Expanding Medicaid is popular, so popular that Gov. Paul LePage, who strongly opposes government involvement in health care, has tried to appear interested in doing it. (His proposal includes elements counter to federal law and therefore can’t be accepted.)
Passed 48 years ago, the federal government and the states share in Medicaid’s financing. But the Supreme Court decision that upheld Obamacare’s constitutionality let states decide whether to expand it.
People are still pretty divided about the Affordable Care Act, which includes Medicaid expansion.
But more Medicaid — which would enable hard-working low-income people to get health coverage — is quite popular. Nationally, 71 percent want more people to get health care through Medicaid.
Of course, just because a policy is popular doesn’t mean it’s the right approach. And we should take opponents’ arguments seriously, examining them to see if they’re right.
So look at the claims made by a group that’s well-connected to LePage, the Maine Heritage Policy Center.
MHPC criticized Medicaid expansion by purportedly debunking certain “myths.”
Its logic and evidence don’t pass scrutiny.
Its first “myth” concerns the use of federal funds: “The Medicaid Expansion is largely funded by free federal money for state governments.”
Now, “free federal money” is a term meant to evoke an emotional response. But, putting wording aside, one wonders why this is a myth.
After all, the federal government will completely fund Medicaid expansion for three years, with the share falling to 90 percent by 2019.
MHPC doesn’t question that but claims the cost of Obamacare — not Medicaid expansion — is more than earlier estimated.
But if you check the evidence cited, a Congressional Budget Office report, you find its new estimate for 2012-2021 is “$50 billion less than the agencies’ March 2011 estimate for that 10-year period.”
A later 10-year period has more costs than an earlier 10-year period because it takes time for the program to actually enroll people. But when comparing the same time period, the report says it will cost less — not more — than first estimated.
A second “myth” involves Mainers’ federal taxpayers subsidizing Medicaid expansion in other states.
But this is, quite obviously, no myth.
In New Jersey, 395,000 people will join Medicaid, per Republican Gov. Chris Christie’s decision. Thus “New Jersey will receive $1.1 billion in federal funds for the expansion, which will create about 14,500 jobs across all sectors of the economy.” All federal taxpayers bear those costs, but only New Jerseyans will benefit.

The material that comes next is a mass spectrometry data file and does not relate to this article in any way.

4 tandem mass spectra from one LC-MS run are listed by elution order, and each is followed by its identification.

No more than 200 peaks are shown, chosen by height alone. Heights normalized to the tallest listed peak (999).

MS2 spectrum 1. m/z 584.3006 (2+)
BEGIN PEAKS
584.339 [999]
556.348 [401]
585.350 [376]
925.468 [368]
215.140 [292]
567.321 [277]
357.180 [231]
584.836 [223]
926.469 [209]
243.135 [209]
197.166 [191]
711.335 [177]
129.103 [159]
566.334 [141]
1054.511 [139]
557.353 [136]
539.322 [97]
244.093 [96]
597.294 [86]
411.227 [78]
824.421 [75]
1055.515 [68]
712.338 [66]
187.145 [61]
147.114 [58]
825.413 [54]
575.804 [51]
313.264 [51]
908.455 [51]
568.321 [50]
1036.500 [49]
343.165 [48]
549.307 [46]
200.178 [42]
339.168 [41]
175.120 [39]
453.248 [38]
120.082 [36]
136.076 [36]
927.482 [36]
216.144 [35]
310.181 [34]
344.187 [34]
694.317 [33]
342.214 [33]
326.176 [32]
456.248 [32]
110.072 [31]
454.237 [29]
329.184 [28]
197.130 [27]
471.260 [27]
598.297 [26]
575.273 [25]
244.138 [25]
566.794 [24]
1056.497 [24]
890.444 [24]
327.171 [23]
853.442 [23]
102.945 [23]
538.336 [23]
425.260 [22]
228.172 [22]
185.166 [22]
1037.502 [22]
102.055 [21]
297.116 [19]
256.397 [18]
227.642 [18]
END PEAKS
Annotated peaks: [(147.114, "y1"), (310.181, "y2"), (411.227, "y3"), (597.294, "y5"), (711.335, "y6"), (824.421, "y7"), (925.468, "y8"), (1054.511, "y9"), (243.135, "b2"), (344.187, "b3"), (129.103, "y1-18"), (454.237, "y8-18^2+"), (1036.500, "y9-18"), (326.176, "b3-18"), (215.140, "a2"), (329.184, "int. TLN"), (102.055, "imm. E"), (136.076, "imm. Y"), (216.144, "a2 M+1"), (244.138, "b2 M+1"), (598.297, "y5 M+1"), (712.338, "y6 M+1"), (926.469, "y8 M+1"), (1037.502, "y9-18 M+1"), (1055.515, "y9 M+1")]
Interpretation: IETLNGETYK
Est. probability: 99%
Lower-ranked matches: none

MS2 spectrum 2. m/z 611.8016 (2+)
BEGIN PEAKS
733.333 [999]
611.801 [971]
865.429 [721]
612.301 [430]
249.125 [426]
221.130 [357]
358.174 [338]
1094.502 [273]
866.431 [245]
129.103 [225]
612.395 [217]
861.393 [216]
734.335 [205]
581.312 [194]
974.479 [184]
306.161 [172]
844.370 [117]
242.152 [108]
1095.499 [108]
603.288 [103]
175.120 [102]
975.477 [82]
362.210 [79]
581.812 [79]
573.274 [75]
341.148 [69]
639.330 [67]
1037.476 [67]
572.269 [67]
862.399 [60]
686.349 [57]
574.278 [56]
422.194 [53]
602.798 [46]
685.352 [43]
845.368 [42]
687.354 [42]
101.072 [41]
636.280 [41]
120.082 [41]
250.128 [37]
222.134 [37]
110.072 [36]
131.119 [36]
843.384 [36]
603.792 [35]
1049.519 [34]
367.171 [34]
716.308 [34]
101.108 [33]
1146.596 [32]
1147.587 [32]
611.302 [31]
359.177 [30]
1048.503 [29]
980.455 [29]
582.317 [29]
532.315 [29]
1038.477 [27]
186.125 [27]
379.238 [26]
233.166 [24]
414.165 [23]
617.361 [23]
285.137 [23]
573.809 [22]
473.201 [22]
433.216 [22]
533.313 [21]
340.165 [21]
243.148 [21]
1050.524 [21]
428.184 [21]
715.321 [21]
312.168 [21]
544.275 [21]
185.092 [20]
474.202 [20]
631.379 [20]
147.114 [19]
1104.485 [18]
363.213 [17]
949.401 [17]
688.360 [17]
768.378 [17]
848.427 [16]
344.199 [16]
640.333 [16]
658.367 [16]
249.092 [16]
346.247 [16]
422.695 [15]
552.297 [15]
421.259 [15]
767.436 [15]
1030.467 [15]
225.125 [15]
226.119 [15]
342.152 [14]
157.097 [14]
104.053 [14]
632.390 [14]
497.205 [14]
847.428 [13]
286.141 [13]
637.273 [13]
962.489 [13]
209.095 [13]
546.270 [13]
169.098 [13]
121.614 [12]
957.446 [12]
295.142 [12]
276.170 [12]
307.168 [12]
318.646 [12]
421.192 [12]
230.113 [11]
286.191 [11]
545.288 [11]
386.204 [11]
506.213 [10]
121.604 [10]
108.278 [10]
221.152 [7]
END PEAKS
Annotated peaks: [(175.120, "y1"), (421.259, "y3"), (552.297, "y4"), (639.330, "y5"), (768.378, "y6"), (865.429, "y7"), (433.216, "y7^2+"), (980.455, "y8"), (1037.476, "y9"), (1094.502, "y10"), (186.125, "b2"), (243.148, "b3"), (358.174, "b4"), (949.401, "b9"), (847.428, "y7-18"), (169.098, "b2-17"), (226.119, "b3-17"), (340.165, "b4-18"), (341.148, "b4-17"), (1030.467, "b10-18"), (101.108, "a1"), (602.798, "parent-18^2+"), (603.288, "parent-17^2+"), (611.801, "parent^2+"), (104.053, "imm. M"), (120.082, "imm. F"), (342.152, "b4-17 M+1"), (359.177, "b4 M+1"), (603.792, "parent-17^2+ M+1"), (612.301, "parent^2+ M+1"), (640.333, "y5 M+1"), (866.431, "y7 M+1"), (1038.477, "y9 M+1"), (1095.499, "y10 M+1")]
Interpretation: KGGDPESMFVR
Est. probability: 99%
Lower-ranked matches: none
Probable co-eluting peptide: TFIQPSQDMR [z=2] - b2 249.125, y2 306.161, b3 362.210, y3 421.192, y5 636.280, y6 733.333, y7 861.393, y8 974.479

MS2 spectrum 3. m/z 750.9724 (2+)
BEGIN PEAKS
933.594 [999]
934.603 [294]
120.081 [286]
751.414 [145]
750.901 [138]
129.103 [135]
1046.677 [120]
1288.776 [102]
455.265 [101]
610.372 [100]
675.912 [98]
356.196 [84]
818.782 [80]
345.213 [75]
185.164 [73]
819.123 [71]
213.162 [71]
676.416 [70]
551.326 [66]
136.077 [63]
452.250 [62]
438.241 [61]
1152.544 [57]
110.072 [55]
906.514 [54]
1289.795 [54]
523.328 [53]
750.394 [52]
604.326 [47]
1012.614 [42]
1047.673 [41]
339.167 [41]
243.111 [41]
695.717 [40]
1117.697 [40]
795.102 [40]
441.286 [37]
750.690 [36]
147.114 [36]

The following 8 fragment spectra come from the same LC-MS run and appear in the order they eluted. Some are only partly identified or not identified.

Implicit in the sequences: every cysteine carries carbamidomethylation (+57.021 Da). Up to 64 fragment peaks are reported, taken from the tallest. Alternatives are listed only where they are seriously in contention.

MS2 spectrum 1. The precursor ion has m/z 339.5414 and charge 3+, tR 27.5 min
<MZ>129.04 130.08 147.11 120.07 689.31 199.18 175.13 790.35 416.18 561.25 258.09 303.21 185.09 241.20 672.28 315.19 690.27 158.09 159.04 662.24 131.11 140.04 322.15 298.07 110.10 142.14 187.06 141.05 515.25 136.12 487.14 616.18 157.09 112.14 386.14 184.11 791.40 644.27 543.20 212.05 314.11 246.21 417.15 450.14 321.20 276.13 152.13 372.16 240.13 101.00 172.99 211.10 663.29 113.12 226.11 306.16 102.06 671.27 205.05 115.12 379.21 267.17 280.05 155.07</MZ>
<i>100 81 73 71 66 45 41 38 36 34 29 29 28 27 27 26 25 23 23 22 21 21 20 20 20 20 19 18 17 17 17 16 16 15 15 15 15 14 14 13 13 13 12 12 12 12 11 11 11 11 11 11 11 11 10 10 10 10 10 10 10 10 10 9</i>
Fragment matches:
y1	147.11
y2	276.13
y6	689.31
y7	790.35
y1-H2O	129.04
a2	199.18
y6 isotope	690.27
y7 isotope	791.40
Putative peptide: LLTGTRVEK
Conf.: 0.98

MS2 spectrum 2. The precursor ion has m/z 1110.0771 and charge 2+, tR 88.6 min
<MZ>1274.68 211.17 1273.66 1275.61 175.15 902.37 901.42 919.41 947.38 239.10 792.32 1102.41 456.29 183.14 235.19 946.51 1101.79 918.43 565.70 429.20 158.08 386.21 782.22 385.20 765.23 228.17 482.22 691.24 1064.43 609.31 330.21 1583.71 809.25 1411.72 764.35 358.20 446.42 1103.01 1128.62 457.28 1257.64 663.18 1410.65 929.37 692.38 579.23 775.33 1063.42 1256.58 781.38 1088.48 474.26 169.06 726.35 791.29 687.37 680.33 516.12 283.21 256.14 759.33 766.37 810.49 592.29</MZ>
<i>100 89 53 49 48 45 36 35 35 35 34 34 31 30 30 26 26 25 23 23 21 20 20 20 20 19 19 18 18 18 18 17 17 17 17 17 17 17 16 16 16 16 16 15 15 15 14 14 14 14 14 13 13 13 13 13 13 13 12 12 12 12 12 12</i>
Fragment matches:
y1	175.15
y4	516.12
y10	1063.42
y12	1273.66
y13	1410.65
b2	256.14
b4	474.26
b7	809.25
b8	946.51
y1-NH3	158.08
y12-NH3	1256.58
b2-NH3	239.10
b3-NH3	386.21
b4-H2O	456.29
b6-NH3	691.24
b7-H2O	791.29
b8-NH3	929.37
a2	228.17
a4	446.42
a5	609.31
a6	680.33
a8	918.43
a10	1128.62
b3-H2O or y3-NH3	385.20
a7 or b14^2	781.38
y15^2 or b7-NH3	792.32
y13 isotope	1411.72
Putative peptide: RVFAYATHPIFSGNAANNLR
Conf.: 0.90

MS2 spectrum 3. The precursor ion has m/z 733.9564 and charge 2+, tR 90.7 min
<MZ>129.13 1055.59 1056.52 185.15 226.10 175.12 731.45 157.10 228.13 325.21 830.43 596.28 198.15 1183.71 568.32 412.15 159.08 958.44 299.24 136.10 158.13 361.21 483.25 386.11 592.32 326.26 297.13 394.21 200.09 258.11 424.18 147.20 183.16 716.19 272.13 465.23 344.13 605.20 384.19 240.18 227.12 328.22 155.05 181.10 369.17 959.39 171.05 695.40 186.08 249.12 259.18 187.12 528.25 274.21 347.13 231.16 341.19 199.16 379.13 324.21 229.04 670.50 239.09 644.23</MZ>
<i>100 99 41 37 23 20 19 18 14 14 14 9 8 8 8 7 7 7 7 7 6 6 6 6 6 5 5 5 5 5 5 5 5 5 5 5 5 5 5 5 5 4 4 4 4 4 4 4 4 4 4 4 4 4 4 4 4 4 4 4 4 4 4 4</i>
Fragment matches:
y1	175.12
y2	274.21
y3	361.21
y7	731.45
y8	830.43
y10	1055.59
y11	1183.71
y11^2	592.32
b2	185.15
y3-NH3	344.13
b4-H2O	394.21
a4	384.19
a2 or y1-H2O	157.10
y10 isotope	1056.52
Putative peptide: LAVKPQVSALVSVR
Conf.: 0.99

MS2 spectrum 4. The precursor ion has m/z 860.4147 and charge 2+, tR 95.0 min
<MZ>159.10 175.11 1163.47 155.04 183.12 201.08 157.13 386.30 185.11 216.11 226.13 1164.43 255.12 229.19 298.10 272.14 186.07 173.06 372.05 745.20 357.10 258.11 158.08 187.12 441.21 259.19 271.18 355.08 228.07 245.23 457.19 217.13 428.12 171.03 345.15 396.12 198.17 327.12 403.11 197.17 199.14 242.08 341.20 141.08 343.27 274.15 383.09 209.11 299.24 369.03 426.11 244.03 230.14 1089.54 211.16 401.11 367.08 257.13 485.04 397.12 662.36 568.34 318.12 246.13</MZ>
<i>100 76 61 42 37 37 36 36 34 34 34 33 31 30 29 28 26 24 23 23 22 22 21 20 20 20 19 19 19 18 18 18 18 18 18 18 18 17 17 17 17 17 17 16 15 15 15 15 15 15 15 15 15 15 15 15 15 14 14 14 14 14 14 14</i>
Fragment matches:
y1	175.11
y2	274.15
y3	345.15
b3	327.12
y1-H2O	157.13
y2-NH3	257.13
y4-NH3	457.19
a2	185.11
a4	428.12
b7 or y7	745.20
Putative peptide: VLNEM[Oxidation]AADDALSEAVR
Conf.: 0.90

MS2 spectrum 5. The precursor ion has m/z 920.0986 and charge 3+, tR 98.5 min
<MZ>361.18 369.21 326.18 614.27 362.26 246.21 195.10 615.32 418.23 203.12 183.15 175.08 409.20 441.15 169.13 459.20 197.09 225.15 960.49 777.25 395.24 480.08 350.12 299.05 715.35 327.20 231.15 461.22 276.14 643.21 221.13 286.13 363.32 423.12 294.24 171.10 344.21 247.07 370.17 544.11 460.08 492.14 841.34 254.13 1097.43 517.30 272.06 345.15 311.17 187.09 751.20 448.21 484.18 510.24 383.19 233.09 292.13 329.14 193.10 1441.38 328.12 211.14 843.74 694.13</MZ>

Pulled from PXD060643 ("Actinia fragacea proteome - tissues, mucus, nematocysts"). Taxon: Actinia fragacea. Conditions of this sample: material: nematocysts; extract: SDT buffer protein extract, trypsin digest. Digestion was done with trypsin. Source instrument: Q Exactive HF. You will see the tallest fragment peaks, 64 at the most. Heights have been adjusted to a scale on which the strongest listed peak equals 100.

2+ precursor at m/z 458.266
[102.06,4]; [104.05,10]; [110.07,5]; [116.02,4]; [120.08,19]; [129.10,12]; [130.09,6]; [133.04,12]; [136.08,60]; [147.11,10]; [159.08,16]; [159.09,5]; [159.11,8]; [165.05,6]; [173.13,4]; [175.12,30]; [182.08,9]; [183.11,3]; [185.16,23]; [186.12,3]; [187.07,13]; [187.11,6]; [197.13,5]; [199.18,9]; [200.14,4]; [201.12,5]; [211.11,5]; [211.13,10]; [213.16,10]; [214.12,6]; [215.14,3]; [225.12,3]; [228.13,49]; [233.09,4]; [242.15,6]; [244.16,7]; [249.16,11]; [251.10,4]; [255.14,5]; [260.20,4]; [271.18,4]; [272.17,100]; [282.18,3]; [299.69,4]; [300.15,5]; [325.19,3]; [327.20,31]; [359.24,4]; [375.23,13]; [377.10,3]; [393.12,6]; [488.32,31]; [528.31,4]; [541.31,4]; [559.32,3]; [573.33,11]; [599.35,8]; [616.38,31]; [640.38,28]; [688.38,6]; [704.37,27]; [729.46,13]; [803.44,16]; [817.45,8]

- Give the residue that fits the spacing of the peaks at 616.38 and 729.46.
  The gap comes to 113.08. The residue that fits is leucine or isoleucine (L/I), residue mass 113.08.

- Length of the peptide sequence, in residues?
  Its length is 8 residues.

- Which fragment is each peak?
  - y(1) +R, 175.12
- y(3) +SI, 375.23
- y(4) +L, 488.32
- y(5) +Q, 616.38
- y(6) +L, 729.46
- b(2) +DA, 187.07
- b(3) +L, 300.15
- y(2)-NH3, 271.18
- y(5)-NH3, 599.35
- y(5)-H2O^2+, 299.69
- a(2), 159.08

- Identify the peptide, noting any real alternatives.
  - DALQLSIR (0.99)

The third “myth” is that bringing new people into the Medicaid program would not help them. The MHPC claims, “Medicaid is a troubled program that often harms the poor.”
Now, how could taking people without health coverage and bringing them into Medicaid harm them?
Well, since MHPC doesn’t compare outcomes for people with no coverage to people who gain coverage under Medicaid, the MHPC never shows it does.
And, in contrast, a major study published last year in the New England Journal of Medicine found that Medicaid expansion saves lives and improves health.
The study found fewer deaths among “older adults, non-whites, and residents of poorer counties. Expansions also were associated with increased Medicaid coverage, decreased uninsurance, decreased rates of deferring care due to costs, and increased rates of ‘excellent’ or ‘very good’ self-reported health.”
These gains, denied by MHPC, are extraordinary, since people newly on Medicaid are different from people who have had private insurance. They’ve had less preventive care, more physically taxing jobs and more health issues.
Finally, the MHPC claims that past Medicaid expansions didn’t hold down the number of uninsured, nor decrease uncompensated health care costs.
But the MHPC never compares states that expanded Medicaid to ones that didn’t. That comparison shows that Maine’s prior Medicaid expansion was quite successful.
By 2010, nationally the ranks of the uninsured had soared, up to 22 percent among non-elderly adults in 2010 — even as Maine’s dropped a bit — to 11 percent.
In 2014, uncompensated care will drop everywhere, as health insurance exchanges, more clinics and expanded Medicaid roll out.
No program is perfect. But, as a recent study shows, via Medicaid expansion, Maine would gain 3,100 jobs and $350 million in economic activity. Almost 70,000 working people with low incomes — more than the number who live in our biggest city but spread all over the state — will live longer, healthier lives.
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